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Test Pattern: Five-link Friday

Great book site, TV pilots, the Brad Pitt twins.  By Gael Fashingbauer Cooper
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Five-link Friday

This update will have to hold you for a week, as I'm heading out on vacation, and I'll be back May 3.

• As an avid reader, I was thrilled to discover a site that offers multiple reviews and long excerpts from new books. They also offer a free newsletter.

• As shows like "Friends" and "Frasier" come to an end, it's time to look ahead to the 2004-2005 TV pilots. Here's a . Does "Joey" really deserve his own show? I'm sensing a "Joanie Loves Chachi"-type vibe here.

• General Douglas MacArthur now has . But he's not the only war hero so honored: Also getting an action figure is Petty Officer Francis J. Pierce, a hospital corpsman who received the Medal of Honor for his actions during the Battle of Iwo Jima.. The description of Pierce's actions puts a lump in my throat: "Pierce was caught under heavy enemy fire as he transported wounded Marines from the battlefield. Without thought for his own life, Pierce twice stood in the open to draw the enemy's fire toward him, enabling the injured to be safely evacuated. Carrying one of the wounded on his back, he advanced unarmed through deadly fire across 200 feet of open terrain. The next day, Pierce led a combat patrol to the sniper's nest that had fired upon the medical team and, while he was administering aid to an injured Marine, he was seriously wounded. Ignoring his own injuries, he directed medical treatment to the wounded and maintained protective fire for the group."  Forget Ken -- I'm buying the Pierce action figure instead.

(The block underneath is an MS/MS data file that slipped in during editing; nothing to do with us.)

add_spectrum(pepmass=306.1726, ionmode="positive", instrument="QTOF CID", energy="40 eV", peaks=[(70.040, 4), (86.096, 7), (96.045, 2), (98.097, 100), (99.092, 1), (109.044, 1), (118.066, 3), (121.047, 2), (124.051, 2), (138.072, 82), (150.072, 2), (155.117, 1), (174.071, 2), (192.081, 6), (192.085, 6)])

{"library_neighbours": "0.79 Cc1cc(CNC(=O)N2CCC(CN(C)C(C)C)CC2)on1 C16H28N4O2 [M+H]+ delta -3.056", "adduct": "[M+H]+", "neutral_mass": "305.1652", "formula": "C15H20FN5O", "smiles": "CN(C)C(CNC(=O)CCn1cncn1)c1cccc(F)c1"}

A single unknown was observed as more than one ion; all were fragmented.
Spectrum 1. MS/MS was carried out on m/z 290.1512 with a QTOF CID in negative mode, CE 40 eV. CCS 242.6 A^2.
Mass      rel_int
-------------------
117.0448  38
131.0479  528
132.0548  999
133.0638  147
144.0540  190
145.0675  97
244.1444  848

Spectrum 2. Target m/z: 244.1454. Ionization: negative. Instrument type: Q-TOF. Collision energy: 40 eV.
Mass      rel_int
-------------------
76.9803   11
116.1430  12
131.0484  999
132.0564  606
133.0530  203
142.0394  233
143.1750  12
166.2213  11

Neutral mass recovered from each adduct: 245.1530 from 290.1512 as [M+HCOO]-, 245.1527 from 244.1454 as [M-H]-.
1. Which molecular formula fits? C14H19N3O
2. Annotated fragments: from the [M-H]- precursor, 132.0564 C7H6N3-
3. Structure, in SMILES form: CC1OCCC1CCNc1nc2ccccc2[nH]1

• Want advice from TV's Dr. Phil, but don't want to go on his goofy show? The will give you guidance straight from the horse's mouth.

• Have you seen the creepy MTV show Even if you haven't, you may have seen the ads featuring the Phoenix twins who supposedly wanted cosmetic surgery to look like actor Brad Pitt. This tells the story behind the show, and surprise, surprise, the twins didn't really have a huge desire to get all Pitt-ed out -- according to the article, most of that came from MTV.

• April 20, 2004 |

B.D.'s war injury

If you're a faithful reader of and don't want to know how its current plotline is going to unfold, stop reading here.

But if you've already seen a couple of the news stories floating around, you know what's about to happen. the football star who always wore a helmet, has fought in Vietnam, Desert Storm, and now in the Iraq War.

This week, he to injuries sustained while fighting.

Cartoonist Garry Trudeau says his character will deal with the loss “probably the same way so many wounded vets seem to — with gratitude for having had one’s life spared, empathy and respect for those who have suffered worse, and a grim sense of humor indispensable to fending off despair.”

In a weird coincidence, another comic strip featured the same plotline this week. In "Get Fuzzy," main character Rob Wilco learned that his cousin Will this week. But Will's not a main character, and "Get Fuzzy," though often hilarious, doesn't have the cachet of long-lived "Doonesbury" yet.

It's not that unusual for comic strips to deal with life and death issues. But these days, they often handle it more along the lines of , the dog in "For Better or For Worse," dying after saving young April's life. Also in "FBOFW," Grandma Marion died, and was mourned and is still missed by the Patterson family. Pets die, and grandparents also die, and both are breathtakingly sad, and Lynn Johnston handled these stories deftly.